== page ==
The American Civil Liberties Union filed a lawsuit Tuesday against anti-trans legislation passed this year in Arkansas that makes it more difficult for transgender youth to receive medical care.
Arkansas’ House Bill 157 prohibits health care workers from providing gender-affirming care or referrals for youths diagnosed with gender dysphoria, or the psychological stress a person experiences when their body doesn’t align with their gender. Arkansas lawmakers overrode Gov. Asa Hutchinson’s veto of the ban last month. The legislation also blocks state funding and insurance coverage for gender-affirming care for transgender youth — something the ACLU says is a violation to the U.S. Constitution in a statement Tuesday.
The ACLU, along with four transgender youths, their families and two doctors are challenging the law, which they say will have major implications for transgender youth in Arkansas who have received or anticipated gender-affirming care for years.
“This law would be devastating to trans youth and their families, forcing many to uproot their lives and leave the state to access the gender-affirming care they need,” said Holly Dickson, the executive director of the ACLU of Arkansas, in the press release Tuesday. “Gender-affirming care is life-saving care for our clients, and they’re terrified of what will happen if this law is allowed to take effect.”
The statement added, “We’re suing to stop this cruel and unconstitutional law from taking effect and inflicting further harm on these children and their families.”
Since the Arkansas bill passed last month, Susan Maasch, the director at the Trans Youth Equality Foundation, has feared for the youth who have already begun receiving gender-affirming care who may now have a distrust in the adults and leaders who have helped them. Gender dysphoria is medical, Maasch said, something she feels is deeply misunderstood by lawmakers.
The law poses “a medical harm,” Maasch said, to children who had sought providers under the assumption that they would be “treated fairly and without discrimination in accessing medical care.” “It’s psychologically and emotionally dangerous,” she said.
Amanda Dennis described how her family has been planning for her daughter Brooke to receive care that would be affected by this law.
“Our child has known exactly who she is since she was 2 years old,” Dennis said in a statement alongside the ACLU’s. “It was painful to watch our child in distress. Last year, when she told us she is a girl and would like to be called ‘Brooke’ and referred to using ‘she’ and ‘her’ pronouns, we supported her immediately and the cloud of sadness lifted and her smile came back.”
A ban, she said, “stands in the way of our child getting the medical care she will desperately need.”
Arkansas is the only state so far to have passed legislation regarding health care for transgender youth, but anti-LGBTQ+ bills, specifically those targeting trans youth, have popped up across the nation. A record number of anti-LGBTQ+ bills have passed this year, according to the Human Rights Campaign. In 2020, 15 states introduced legislation that would ban health care access for transgender youth. In 2021 so far, 35 states deliberated anti-trans legislation.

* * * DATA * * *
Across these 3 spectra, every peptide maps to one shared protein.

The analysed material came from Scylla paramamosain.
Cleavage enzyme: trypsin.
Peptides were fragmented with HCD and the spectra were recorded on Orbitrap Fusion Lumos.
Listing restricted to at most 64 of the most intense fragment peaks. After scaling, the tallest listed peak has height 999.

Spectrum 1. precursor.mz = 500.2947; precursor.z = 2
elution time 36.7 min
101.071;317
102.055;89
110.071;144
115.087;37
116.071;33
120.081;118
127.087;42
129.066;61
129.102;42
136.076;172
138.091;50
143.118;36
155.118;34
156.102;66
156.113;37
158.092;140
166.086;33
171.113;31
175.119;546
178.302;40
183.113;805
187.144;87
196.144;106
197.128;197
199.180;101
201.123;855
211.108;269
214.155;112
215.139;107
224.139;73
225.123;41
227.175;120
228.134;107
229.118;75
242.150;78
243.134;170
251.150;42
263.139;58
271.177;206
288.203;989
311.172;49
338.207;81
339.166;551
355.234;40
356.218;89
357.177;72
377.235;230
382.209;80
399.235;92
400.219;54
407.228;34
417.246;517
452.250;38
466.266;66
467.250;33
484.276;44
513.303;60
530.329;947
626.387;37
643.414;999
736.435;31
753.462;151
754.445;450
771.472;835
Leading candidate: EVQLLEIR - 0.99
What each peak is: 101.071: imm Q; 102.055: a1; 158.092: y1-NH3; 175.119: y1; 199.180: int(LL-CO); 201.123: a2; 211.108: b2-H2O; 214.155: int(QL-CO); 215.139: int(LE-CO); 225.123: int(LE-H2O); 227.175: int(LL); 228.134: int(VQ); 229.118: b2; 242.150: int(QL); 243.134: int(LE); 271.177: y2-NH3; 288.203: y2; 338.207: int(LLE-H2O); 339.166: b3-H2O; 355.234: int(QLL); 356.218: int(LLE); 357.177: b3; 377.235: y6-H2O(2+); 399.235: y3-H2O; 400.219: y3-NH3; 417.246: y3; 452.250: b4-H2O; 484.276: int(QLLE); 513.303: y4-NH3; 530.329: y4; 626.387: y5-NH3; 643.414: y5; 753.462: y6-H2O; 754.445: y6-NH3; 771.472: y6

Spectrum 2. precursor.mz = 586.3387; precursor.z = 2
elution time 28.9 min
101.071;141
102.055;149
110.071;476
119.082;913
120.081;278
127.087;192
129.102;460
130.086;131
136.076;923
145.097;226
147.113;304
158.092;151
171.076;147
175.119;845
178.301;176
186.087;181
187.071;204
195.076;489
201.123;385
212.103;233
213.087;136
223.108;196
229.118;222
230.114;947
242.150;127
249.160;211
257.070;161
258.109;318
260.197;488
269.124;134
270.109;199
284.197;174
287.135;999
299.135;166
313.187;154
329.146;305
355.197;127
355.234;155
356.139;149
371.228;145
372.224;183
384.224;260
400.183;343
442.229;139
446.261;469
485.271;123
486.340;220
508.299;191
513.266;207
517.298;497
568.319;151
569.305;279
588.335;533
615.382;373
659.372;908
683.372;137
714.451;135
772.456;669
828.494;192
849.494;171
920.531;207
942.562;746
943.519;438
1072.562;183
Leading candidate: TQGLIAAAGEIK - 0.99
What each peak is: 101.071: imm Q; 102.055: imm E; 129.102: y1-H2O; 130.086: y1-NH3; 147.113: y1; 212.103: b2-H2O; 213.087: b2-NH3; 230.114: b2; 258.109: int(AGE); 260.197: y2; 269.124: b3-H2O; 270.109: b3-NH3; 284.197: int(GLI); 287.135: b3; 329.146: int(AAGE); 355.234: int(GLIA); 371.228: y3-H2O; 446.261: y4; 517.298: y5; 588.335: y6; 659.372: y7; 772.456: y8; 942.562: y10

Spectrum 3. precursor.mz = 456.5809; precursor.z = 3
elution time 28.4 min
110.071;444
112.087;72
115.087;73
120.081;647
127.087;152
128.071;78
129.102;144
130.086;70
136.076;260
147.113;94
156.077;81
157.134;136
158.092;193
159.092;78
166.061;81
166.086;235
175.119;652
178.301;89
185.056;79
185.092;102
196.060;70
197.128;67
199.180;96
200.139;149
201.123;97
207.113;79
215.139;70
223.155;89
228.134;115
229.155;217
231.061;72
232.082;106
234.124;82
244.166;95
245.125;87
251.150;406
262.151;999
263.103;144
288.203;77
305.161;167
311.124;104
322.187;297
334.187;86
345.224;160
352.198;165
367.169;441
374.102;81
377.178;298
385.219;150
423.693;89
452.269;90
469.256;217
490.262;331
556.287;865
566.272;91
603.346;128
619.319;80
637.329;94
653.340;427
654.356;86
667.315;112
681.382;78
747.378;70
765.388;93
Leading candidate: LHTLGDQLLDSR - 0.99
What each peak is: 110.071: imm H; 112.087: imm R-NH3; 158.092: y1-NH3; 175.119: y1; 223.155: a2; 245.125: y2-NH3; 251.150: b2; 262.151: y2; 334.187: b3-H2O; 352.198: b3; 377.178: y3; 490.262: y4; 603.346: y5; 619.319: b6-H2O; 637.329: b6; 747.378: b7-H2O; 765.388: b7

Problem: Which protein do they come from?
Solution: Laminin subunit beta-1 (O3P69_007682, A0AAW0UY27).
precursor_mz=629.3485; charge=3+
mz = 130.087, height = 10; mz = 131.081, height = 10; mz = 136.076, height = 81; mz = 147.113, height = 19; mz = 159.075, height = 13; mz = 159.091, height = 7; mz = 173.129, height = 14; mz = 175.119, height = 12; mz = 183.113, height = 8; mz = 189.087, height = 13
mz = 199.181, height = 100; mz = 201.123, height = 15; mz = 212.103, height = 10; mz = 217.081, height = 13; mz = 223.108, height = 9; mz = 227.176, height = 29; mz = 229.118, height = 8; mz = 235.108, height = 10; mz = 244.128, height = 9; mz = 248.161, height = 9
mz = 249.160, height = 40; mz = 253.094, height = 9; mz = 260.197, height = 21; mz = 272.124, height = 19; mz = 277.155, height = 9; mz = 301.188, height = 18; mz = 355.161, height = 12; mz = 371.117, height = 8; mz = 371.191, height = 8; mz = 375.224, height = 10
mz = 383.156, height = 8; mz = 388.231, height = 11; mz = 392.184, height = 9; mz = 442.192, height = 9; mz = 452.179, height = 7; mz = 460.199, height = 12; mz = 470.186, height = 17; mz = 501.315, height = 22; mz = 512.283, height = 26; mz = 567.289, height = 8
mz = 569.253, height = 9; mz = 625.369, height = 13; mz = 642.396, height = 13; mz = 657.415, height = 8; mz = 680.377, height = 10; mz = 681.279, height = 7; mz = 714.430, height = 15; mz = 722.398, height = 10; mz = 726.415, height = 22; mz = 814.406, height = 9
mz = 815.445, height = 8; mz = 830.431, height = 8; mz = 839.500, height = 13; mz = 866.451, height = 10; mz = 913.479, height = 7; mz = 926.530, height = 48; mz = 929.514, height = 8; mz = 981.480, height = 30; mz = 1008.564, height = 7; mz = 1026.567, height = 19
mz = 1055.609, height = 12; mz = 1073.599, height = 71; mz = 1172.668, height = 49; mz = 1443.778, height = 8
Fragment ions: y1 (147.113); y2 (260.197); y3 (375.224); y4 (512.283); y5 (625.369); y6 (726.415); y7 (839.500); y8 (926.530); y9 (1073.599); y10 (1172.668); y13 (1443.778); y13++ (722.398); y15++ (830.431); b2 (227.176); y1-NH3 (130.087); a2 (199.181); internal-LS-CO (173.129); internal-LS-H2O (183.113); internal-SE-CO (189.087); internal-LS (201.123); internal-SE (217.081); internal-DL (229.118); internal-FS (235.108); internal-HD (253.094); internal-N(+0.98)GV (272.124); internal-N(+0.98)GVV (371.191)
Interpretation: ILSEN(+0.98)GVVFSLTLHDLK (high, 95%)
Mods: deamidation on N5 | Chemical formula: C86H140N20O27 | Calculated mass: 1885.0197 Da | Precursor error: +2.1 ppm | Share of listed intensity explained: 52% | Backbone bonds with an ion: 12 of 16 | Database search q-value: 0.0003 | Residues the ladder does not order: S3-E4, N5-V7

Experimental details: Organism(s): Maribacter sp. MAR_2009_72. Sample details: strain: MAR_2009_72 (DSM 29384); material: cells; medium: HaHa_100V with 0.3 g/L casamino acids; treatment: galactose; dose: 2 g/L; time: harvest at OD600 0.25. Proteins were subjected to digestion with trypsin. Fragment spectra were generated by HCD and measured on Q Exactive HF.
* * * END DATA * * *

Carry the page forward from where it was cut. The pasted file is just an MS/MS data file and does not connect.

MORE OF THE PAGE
“These attacks against trans youth in Arkansas and in states around the country will not go unchallenged — not while they are debated in legislatures, not after they pass, not when they are discussed in public conversation,” said Chase Strangio, deputy director for transgender justice with the ACLU’s LGBTQ & HIV Project.
A recent study showed 42 percent of LGBTQ+ youth report suicidal thoughts during the pandemic, according to the Trevor Project, which runs a suicide hotline for LGBTQ+ youth.
“States should be expanding access to trans-affirming spaces and services, not banning doctor-recommended medical care that can be life-saving,” said Sam Brinton, vice president of advocacy and government affairs for The Trevor Project. “To transgender and nonbinary youth in Arkansas and all across the country who are hurting from recent political attacks, please know that will we never stop fighting these misguided policies and that you are not alone.”
Transgender youth say these bills can make trans youth feel unwanted, increasing their risk for feeling anxious and depressed.
“This is who I am, and it’s frustrating to know that a place I’ve lived all my life is treating me like they don’t want me here,” said Dylan Brandt, a 15-year-old who lives with his mother, Joanna Brandt, whose story was also shared in the press release Tuesday. “Having access to care means I’m able to be myself, and be healthier and more confident — physically and mentally. The thought of having that wrenched away and going back to how I was before is devastating.”
As anti-trans bills advance through statehouses across the nation, the ACLU says this is one of many legal actions they will take to address the attack against transgender people, specifically trangender youth.
“Trans young people should not have to fight so hard to live,” Strangio said. “To all the transgender people who are fighting each day, please know that you are not alone and that we will continue to build movements for justice that center your needs, your experiences, and your beauty.”